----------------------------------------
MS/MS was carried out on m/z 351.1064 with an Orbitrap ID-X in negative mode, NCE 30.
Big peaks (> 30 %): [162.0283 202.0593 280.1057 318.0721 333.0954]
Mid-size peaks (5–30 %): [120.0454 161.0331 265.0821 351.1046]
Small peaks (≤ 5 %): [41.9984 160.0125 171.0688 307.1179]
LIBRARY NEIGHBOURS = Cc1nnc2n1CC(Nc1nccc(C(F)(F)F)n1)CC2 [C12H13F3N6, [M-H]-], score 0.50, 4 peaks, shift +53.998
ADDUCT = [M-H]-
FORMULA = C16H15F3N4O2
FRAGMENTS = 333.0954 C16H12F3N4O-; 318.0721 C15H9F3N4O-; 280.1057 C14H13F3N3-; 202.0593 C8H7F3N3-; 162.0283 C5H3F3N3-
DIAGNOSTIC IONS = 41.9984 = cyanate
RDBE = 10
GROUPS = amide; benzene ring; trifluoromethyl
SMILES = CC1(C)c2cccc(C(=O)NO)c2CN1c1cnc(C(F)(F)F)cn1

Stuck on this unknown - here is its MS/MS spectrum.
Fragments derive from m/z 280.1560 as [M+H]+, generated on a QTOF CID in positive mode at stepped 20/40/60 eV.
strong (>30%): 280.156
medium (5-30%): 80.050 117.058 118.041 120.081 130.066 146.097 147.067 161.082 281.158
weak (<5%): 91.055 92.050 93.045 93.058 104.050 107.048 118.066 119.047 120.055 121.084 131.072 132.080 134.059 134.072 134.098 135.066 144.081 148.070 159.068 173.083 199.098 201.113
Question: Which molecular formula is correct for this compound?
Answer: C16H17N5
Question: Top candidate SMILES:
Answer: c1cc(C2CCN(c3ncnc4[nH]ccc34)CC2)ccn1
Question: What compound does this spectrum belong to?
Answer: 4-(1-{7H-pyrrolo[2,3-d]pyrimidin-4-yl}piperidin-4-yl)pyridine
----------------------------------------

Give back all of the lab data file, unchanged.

MS/MS was carried out on m/z 351.1064 with an Orbitrap ID-X in negative mode, NCE 30.
Big peaks (> 30 %): [162.0283 202.0593 280.1057 318.0721 333.0954]
Mid-size peaks (5–30 %): [120.0454 161.0331 265.0821 351.1046]
Small peaks (≤ 5 %): [41.9984 160.0125 171.0688 307.1179]
LIBRARY NEIGHBOURS = Cc1nnc2n1CC(Nc1nccc(C(F)(F)F)n1)CC2 [C12H13F3N6, [M-H]-], score 0.50, 4 peaks, shift +53.998
ADDUCT = [M-H]-
FORMULA = C16H15F3N4O2
FRAGMENTS = 333.0954 C16H12F3N4O-; 318.0721 C15H9F3N4O-; 280.1057 C14H13F3N3-; 202.0593 C8H7F3N3-; 162.0283 C5H3F3N3-
DIAGNOSTIC IONS = 41.9984 = cyanate
RDBE = 10
GROUPS = amide; benzene ring; trifluoromethyl
SMILES = CC1(C)c2cccc(C(=O)NO)c2CN1c1cnc(C(F)(F)F)cn1

Stuck on this unknown - here is its MS/MS spectrum.
Fragments derive from m/z 280.1560 as [M+H]+, generated on a QTOF CID in positive mode at stepped 20/40/60 eV.
strong (>30%): 280.156
medium (5-30%): 80.050 117.058 118.041 120.081 130.066 146.097 147.067 161.082 281.158
weak (<5%): 91.055 92.050 93.045 93.058 104.050 107.048 118.066 119.047 120.055 121.084 131.072 132.080 134.059 134.072 134.098 135.066 144.081 148.070 159.068 173.083 199.098 201.113
Question: Which molecular formula is correct for this compound?
Answer: C16H17N5
Question: Top candidate SMILES:
Answer: c1cc(C2CCN(c3ncnc4[nH]ccc34)CC2)ccn1
Question: What compound does this spectrum belong to?
Answer: 4-(1-{7H-pyrrolo[2,3-d]pyrimidin-4-yl}piperidin-4-yl)pyridine